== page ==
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Tuesday Apr 06, 2010

Celebrating America's Greatest Inventors

Blog by Under Secretary of Commerce for Intellectual Property and Director of the USPTO David Kappos

It was just a spectacular time to be in Washington D.C. last week. The weather was as good as it gets and the cherry blossoms were in full flower. It all made for a perfect setting for the annual induction ceremony of the National Inventors Hall of Fame. I had the great pleasure of participating in the ceremony, which was held at the Department of Commerce auditorium. It was the first time the event had been held in Washington since 1988.

The USPTO co-founded the Hall of Fame in 1973 and has always supported its noble mission of paying homage to the innovative giants of our time. And what a class of inductees we had this year. Collectively, they have amassed 387 patents. Their innovations have saved millions of lives, improved the quality of life for countless others and transformed the way just about everyone on the planet communicates, navigates and entertains themselves.

They join the 421 inductees who are enshrined at the National Inventors Hall of Fame and Museum on the USPTO campus. If you haven't had a chance to visit the Hall of Fame and Museum, I hope you will do so soon. There you will be able to grasp the immense contributions that these women and men have made to society. The technologies they have created are a road map through the progress of the modern world, a patent-by-patent history of the evolution of technology.

Shortly after becoming Director of the USPTO last August, I visited the Hall of Fame.  It was, even for someone like me who has spent my entire adult life working with inventors, an inspiring experience. But I took something even more important away from that visit--a renewed commitment to the cause of reforming and transforming the USPTO and creating a more modern patent system that better serves America's innovative genius. I can think of no better way for all of us at the USPTO to honor and thank these amazing people than to pledge ourselves to achieving that goal.

As always I look forward to your comments and suggestions.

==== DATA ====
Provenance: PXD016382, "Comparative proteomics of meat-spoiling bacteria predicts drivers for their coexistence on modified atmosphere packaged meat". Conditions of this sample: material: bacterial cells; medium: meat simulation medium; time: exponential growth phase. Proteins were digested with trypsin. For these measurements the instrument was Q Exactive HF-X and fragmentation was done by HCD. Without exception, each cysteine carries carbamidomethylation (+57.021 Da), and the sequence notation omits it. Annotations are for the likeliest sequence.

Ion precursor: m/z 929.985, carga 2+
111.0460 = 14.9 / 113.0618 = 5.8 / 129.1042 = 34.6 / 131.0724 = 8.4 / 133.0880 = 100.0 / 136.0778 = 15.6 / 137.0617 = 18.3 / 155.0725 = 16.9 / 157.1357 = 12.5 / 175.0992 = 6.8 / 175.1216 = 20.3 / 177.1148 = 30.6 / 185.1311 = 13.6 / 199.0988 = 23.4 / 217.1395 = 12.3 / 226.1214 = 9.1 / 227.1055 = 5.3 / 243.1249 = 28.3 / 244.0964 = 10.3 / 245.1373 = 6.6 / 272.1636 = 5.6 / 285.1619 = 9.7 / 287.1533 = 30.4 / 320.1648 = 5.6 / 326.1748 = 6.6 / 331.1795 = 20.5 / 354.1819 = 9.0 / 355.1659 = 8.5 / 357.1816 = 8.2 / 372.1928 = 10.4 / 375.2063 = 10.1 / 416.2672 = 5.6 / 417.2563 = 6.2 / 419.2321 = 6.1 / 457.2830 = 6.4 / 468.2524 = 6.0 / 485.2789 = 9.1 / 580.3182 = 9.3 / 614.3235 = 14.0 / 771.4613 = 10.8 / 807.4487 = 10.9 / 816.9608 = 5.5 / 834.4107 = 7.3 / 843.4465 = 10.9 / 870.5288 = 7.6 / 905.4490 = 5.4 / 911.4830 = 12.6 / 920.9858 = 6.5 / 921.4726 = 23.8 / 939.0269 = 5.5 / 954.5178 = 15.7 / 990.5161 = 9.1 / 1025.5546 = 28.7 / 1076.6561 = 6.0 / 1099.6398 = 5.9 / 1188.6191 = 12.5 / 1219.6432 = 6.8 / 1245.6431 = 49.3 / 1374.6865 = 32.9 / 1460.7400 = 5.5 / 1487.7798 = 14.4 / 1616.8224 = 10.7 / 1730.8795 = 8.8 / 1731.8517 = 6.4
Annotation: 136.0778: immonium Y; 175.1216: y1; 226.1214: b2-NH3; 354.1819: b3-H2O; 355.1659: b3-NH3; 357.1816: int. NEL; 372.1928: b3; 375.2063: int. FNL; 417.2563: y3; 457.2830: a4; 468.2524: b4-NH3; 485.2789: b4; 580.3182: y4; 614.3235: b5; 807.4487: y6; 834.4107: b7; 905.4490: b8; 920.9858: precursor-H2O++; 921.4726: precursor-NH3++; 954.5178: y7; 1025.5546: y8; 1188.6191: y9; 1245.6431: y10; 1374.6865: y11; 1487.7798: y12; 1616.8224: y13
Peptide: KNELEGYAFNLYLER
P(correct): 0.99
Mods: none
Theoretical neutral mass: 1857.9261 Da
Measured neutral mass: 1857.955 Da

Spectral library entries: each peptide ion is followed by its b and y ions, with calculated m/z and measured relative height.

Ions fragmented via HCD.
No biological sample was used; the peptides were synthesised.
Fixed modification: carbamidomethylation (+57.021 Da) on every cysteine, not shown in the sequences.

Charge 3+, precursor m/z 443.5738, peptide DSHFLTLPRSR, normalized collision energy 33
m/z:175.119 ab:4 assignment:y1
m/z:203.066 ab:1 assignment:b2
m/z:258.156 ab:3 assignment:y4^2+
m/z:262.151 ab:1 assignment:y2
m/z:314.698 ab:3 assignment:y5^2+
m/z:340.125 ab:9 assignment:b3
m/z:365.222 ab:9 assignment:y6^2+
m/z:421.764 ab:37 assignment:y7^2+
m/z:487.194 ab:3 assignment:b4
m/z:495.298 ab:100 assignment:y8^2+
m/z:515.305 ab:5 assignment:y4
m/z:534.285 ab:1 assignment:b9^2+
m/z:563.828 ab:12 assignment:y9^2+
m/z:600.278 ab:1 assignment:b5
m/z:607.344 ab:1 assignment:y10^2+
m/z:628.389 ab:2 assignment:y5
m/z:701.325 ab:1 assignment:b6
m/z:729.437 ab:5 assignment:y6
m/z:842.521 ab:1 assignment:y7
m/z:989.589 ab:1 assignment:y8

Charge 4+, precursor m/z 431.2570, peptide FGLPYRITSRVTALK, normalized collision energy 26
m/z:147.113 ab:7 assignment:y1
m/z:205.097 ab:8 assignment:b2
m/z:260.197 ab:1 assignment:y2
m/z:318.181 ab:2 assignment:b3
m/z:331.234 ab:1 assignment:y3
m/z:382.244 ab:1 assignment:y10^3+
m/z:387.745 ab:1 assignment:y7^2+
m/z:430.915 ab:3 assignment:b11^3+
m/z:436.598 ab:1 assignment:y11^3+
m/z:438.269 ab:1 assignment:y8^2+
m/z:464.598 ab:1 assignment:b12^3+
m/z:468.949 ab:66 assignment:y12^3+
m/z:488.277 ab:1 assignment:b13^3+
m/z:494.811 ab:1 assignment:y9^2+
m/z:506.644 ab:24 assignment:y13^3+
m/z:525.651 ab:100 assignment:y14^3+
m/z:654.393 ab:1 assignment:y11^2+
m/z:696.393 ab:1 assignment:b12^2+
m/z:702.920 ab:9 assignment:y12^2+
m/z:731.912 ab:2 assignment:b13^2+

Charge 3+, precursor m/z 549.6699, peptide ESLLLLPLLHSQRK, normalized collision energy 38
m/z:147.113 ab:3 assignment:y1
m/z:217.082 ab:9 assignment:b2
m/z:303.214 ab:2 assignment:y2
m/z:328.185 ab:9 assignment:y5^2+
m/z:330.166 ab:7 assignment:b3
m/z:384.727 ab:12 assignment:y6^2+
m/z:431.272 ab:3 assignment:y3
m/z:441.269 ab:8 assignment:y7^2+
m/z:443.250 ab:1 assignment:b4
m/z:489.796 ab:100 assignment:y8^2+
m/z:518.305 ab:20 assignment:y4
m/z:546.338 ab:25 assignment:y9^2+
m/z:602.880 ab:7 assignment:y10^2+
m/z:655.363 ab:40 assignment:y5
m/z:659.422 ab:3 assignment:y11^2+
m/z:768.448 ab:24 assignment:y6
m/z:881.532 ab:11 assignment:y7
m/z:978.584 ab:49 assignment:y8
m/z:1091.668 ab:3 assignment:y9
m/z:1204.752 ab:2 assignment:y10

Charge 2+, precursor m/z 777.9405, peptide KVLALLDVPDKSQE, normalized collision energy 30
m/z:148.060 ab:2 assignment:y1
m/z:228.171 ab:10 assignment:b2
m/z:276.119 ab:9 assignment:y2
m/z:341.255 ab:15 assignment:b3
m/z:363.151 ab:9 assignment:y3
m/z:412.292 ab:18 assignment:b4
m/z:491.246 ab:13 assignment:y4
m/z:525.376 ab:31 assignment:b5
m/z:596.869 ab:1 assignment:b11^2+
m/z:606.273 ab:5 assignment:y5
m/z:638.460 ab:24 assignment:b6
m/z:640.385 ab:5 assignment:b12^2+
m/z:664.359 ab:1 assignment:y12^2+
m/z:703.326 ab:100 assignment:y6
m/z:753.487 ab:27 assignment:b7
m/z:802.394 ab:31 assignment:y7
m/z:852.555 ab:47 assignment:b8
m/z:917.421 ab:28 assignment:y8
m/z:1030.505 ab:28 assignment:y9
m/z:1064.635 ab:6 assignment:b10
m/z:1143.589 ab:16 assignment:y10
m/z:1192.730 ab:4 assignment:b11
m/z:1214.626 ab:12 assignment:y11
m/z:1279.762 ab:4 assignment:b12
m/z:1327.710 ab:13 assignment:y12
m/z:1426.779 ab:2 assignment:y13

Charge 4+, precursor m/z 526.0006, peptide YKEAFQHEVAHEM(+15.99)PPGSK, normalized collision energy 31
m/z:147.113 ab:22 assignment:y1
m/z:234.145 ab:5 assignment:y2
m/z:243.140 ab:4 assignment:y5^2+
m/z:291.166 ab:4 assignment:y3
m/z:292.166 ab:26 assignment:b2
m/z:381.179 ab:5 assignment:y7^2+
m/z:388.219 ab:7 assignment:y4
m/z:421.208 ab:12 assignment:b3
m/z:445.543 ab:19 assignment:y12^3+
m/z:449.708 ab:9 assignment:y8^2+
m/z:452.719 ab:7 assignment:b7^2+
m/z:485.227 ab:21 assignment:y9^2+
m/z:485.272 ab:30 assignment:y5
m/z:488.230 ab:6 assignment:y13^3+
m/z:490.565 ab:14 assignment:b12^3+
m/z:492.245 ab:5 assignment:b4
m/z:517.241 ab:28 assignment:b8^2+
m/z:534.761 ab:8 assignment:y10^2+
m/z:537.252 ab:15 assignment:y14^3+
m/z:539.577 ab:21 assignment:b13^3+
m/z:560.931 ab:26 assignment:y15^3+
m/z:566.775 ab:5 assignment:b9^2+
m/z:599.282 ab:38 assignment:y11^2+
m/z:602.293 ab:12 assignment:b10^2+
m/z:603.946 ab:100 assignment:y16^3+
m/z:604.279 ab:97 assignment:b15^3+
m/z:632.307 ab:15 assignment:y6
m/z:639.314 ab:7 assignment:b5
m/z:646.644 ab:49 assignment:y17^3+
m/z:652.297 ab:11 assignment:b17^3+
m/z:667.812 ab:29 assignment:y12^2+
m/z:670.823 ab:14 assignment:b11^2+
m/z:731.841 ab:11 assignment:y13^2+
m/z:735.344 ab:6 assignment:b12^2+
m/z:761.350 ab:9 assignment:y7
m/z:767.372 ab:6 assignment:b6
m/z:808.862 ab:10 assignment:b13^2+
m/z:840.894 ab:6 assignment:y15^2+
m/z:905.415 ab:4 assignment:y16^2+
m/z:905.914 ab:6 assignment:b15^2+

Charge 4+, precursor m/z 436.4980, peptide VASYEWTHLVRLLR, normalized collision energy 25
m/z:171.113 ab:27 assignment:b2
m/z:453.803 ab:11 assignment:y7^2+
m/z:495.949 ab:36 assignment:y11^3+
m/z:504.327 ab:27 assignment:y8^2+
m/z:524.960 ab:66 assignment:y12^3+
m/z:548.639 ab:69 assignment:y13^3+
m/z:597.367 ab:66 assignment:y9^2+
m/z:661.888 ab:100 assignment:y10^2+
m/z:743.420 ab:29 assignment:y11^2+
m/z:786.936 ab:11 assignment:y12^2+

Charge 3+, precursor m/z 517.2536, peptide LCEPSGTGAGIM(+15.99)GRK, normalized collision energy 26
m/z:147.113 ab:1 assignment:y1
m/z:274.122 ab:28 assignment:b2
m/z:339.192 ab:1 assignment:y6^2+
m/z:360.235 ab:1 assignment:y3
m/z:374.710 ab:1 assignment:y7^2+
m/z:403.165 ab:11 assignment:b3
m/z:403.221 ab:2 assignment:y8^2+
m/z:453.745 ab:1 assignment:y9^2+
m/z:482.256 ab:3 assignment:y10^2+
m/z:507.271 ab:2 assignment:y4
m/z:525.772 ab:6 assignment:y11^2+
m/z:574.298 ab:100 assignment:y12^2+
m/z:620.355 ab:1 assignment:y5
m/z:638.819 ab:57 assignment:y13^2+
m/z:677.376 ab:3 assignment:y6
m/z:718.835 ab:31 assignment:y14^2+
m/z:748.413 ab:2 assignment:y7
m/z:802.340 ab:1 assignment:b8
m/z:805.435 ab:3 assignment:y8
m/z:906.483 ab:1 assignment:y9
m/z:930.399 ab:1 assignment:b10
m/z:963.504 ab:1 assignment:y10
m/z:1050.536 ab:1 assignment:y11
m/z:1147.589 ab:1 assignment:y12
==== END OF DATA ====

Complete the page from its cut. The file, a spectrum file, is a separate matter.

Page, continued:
The USPTO should team up with the Smithsonian's Museum of American History (Lemelson Center) to present a course on how to invent. Inventing is a teachable skill that is very valuable for the American economy. You could start with the simple technique of the morphological table that generates possible invention ideas. (I wrote an article on this technique titled, "The Morphological Table - An Invention Generator" that was published in QEX magazine, December 1987 - ARRL Newington Ct.) Then the course can go onward to look at invention as a process of analyzing functional alternatives. To invent from a functional alternative basis, you look first at the service or function that you want to achieve and then start developing feasible alternatives to what is being done in the current state of the art. It would help America's economy and the World if we started teaching the process of invention and getting more Americans to produce new inventions.

Posted by Nickolaus Leggett on April 20, 2010 at 07:29 AM EDT #

Director Kappos, Thank you for viewing USPTO’s work from all directions, including inventors’ perspectives. You say that visiting the Inventors Hall of Fame spurred your “renewed commitment to the cause of reforming and transforming the USPTO.” We commend you for that. Those of us who follow details of the thoughtful recent administrative steps to improve examination taken under your direction can see first positive signs of this commitment by you and your team. I am particularly impressed by your attention to detail and your personal effort to fully understand the examination process from the examiner’s perspective. You had mentioned in recent remarks at the William Mitchell College that you have personally examined a sample application to experience first-hand the USPTO process. This positive approach could not have been taken by your recent predecessors. Thank you for embarking on this important voyage of reforming the USPTO and for your public service.

Posted by Ron D. Katznelson on April 24, 2010 at 01:22 PM EDT #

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